No matter how old you are, you’ve likely heard or felt a pop, click, or creak coming from your ankles or other joints.

In most cases this isn’t a cause for concern, unless the popping is accompanied by pain or swelling.

The medical term for joint popping is crepitus. Noisy joints are often thought of as a sign of aging, but even young people can experience joint popping, especially when exercising or after a period of inactivity.

In this article, we’ll look at the most common causes of ankle popping and when you should see a doctor.

Ankle popping is very common. It’s not a cause for concern in most cases. But if your ankle popping is accompanied by pain or swelling, it may have a more serious cause.

If your popping ankle isn’t causing any pain, it’s likely caused by either:

  • gas being released from your joint capsule
  • your peroneal tendons rubbing over the joint’s bony structures

Let’s take a closer look at the most common causes of ankle popping and why this happens.

Gas release

When you move your ankle, you stretch the joint capsule that’s filled with fluid to keep it lubricated. When bubbles of nitrogen or other gases in this fluid are released, it may cause a loud popping sound.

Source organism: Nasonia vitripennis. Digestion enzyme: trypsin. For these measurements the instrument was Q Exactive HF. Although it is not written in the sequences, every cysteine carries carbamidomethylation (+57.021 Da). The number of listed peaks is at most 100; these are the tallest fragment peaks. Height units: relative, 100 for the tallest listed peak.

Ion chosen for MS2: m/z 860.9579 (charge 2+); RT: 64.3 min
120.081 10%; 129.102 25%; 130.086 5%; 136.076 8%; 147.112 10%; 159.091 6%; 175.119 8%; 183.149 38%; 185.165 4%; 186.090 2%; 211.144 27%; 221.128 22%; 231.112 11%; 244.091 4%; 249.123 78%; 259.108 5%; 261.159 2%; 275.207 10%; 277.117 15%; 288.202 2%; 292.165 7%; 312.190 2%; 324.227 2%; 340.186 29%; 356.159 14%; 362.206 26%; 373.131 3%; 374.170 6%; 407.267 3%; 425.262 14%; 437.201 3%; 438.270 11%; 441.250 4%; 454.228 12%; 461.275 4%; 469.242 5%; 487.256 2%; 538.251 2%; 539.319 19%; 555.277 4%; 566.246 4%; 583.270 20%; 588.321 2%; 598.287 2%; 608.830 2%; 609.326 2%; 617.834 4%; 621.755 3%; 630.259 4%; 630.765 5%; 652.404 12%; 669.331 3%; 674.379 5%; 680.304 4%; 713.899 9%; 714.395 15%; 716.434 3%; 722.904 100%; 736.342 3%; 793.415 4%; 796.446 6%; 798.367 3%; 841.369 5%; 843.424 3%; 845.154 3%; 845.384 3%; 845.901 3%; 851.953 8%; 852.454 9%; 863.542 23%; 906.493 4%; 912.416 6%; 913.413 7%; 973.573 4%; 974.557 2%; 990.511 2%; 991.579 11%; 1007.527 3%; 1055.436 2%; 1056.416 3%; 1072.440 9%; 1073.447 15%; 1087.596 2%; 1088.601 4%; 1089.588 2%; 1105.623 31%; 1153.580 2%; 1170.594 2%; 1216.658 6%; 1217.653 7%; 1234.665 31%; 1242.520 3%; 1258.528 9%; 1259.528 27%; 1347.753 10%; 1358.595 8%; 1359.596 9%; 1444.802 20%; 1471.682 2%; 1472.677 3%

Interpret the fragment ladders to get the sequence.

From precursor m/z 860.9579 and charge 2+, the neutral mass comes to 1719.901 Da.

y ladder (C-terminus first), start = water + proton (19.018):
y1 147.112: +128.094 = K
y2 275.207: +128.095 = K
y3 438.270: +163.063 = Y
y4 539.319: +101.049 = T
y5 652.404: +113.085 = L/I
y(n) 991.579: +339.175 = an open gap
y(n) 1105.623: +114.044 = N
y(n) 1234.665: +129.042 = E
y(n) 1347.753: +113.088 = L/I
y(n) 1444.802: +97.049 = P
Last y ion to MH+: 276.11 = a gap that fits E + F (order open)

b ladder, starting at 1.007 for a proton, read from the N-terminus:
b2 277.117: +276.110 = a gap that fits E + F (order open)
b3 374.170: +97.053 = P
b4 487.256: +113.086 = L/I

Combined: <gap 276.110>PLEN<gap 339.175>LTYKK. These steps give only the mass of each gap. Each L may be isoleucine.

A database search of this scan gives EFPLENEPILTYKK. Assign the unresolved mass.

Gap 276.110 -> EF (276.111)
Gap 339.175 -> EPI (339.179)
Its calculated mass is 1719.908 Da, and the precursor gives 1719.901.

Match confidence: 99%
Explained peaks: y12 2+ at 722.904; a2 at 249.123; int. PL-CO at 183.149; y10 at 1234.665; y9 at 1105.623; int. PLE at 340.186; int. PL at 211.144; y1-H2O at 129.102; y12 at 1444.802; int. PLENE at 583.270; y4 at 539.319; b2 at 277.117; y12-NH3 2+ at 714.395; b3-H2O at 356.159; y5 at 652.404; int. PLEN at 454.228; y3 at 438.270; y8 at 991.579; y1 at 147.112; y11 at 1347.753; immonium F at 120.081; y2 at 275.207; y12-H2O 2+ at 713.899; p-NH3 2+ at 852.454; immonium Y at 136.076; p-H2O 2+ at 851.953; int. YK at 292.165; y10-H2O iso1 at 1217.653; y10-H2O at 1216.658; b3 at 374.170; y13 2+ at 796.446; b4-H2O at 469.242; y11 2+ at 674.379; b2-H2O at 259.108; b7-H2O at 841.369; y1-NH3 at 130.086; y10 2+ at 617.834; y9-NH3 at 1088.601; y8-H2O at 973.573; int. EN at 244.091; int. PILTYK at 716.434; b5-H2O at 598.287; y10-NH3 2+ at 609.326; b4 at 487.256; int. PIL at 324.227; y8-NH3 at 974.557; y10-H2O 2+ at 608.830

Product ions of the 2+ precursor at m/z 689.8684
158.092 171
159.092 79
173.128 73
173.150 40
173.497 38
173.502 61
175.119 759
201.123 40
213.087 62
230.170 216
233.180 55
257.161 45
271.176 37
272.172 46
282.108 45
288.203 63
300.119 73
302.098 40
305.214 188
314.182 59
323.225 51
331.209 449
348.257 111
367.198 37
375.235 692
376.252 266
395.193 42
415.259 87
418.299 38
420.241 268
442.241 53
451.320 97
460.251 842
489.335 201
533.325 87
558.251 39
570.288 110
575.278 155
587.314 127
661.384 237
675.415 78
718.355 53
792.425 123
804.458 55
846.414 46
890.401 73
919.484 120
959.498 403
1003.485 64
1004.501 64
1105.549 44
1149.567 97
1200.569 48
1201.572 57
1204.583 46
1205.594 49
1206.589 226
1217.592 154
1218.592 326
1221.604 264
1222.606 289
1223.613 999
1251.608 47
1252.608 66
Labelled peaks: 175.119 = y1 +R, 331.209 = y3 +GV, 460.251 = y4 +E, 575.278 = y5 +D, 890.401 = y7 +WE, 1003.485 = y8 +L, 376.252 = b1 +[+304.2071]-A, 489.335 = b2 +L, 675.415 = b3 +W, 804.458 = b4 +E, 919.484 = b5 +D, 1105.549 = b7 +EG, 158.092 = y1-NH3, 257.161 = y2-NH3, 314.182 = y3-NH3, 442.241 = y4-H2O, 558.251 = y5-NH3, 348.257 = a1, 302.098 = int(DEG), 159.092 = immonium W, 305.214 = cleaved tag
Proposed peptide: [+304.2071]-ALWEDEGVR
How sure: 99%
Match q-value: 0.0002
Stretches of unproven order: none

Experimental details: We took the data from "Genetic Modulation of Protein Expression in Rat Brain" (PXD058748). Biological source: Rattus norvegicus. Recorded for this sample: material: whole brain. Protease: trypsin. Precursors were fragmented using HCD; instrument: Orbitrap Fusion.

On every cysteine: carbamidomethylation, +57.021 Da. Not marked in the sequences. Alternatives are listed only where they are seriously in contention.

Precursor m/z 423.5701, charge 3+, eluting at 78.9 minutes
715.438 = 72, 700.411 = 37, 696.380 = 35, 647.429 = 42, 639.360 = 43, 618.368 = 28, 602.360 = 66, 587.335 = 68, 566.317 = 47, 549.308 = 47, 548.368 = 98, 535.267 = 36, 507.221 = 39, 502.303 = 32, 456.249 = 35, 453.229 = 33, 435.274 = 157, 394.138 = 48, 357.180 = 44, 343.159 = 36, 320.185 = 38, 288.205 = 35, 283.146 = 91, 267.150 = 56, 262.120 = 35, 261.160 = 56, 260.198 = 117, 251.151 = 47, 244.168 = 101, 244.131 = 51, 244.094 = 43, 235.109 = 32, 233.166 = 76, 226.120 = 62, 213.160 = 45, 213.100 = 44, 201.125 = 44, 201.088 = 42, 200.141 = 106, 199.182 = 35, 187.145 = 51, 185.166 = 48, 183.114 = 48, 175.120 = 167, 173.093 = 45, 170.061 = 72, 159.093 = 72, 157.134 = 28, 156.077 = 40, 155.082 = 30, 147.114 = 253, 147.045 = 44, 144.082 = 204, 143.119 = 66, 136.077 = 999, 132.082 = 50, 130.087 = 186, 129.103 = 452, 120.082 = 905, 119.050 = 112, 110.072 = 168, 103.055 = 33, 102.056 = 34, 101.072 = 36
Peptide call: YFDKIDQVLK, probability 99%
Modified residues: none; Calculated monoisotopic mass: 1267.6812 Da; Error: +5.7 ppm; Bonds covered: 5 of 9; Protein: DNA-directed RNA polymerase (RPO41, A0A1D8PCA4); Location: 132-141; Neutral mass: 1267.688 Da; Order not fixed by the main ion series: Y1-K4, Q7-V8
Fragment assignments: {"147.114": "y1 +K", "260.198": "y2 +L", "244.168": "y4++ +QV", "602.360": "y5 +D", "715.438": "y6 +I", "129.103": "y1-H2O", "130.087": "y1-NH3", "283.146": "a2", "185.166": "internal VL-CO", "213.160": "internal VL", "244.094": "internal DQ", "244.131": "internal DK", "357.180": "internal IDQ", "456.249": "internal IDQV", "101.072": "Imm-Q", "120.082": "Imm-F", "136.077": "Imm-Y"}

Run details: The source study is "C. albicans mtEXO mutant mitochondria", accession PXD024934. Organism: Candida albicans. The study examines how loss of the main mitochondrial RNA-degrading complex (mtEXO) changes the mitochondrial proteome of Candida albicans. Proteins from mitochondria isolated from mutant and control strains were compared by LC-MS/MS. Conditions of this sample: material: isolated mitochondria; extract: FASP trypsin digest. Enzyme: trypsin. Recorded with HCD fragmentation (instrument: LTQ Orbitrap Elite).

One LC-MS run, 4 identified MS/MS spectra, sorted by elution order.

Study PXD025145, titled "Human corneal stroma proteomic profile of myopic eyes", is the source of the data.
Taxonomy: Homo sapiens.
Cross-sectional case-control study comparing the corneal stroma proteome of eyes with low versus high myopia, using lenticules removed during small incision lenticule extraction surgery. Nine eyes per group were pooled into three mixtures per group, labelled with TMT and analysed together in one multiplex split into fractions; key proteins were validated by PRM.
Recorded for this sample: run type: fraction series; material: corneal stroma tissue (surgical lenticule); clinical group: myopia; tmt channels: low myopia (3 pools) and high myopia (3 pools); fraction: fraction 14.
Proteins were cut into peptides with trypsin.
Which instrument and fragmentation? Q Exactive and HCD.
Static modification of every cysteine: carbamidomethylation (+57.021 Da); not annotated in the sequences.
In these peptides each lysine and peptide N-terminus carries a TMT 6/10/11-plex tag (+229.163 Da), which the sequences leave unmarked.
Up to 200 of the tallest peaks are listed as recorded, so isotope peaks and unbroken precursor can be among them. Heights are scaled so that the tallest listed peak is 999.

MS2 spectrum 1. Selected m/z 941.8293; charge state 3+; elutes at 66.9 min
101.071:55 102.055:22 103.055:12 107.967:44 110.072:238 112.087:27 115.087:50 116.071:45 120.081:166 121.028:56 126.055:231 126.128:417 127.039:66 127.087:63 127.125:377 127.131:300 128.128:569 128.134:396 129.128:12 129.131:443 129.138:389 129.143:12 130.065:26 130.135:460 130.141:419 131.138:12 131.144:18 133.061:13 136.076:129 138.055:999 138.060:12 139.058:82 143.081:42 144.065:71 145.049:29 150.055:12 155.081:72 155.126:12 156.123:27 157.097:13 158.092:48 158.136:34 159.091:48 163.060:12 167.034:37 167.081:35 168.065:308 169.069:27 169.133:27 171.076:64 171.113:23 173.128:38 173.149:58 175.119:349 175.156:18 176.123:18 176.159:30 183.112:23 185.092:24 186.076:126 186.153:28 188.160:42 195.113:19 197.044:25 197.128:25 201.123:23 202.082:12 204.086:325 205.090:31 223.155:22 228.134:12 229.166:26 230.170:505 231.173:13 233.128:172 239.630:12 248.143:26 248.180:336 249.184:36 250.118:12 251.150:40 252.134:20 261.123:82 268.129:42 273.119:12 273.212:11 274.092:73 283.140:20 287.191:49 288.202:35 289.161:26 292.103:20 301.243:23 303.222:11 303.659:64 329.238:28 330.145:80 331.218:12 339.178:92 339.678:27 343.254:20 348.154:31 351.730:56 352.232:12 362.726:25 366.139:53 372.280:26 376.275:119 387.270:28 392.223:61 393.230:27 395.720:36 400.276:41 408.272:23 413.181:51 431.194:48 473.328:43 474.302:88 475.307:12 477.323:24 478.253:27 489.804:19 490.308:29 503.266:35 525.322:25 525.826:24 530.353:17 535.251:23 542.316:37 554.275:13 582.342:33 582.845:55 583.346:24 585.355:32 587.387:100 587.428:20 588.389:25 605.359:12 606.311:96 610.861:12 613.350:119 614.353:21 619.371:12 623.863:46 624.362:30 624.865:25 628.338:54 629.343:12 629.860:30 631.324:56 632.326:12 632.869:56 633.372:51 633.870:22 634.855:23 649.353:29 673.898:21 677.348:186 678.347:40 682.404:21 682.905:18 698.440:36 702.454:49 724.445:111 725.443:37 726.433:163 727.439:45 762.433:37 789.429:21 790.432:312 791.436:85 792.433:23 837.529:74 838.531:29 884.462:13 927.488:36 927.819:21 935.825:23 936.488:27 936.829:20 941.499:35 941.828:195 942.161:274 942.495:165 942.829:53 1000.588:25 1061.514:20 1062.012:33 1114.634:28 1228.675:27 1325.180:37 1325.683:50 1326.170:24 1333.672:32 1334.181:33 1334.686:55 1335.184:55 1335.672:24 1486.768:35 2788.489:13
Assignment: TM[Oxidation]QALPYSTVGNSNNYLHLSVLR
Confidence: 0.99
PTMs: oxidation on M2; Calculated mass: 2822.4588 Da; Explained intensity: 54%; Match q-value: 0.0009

Tight muscles can contribute to this gas release, which is why you may notice joint popping more often after periods of inactivity, or when you first get up in the morning.

Joint popping caused by gas release is normal. It’s not a sign of joint damage or an underlying condition.

Tendon rubbing

One of the most common causes of ankle noise is caused by your peroneal tendons rubbing over your ankle bone.

You have three peroneal muscles on the outside part of your lower leg. These muscles stabilize your ankle joint. Two of these muscles run through a groove behind the bony bump on the outside of your ankle.

If the tendons from these muscles slip out of this groove, you may get a snapping or popping sound and feeling. It’s not a cause for concern if it doesn’t cause pain.

If you’ve recently had an ankle injury, such as a sprained ankle, you may notice more frequent ankle popping.

Tendon subluxation

The tendons of your peroneal muscles are held in place by a band of tissue called the peroneal retinaculum.

If this band becomes elongated, separated, or torn, it can cause your peroneal tendons to slip out of place and lead to a snapping noise when you move your ankle. This is known as subluxation.

Subluxation is relatively uncommon. It most often occurs in athletes when a sudden force twists their ankle inward. This type of injury may require surgical repair.

Tendon dislocation

A dislocation occurs when the tendons of your peroneal muscles get pushed out of their usual location. When this happen, it can cause a popping or snapping sound in your ankle, along with:

  • inflammation
  • swelling
  • pain

A peroneal tendon dislocation may occur during an ankle sprain. You’ll need medical attention to ensure that the tendons return to their correct position.

Osteochondral lesion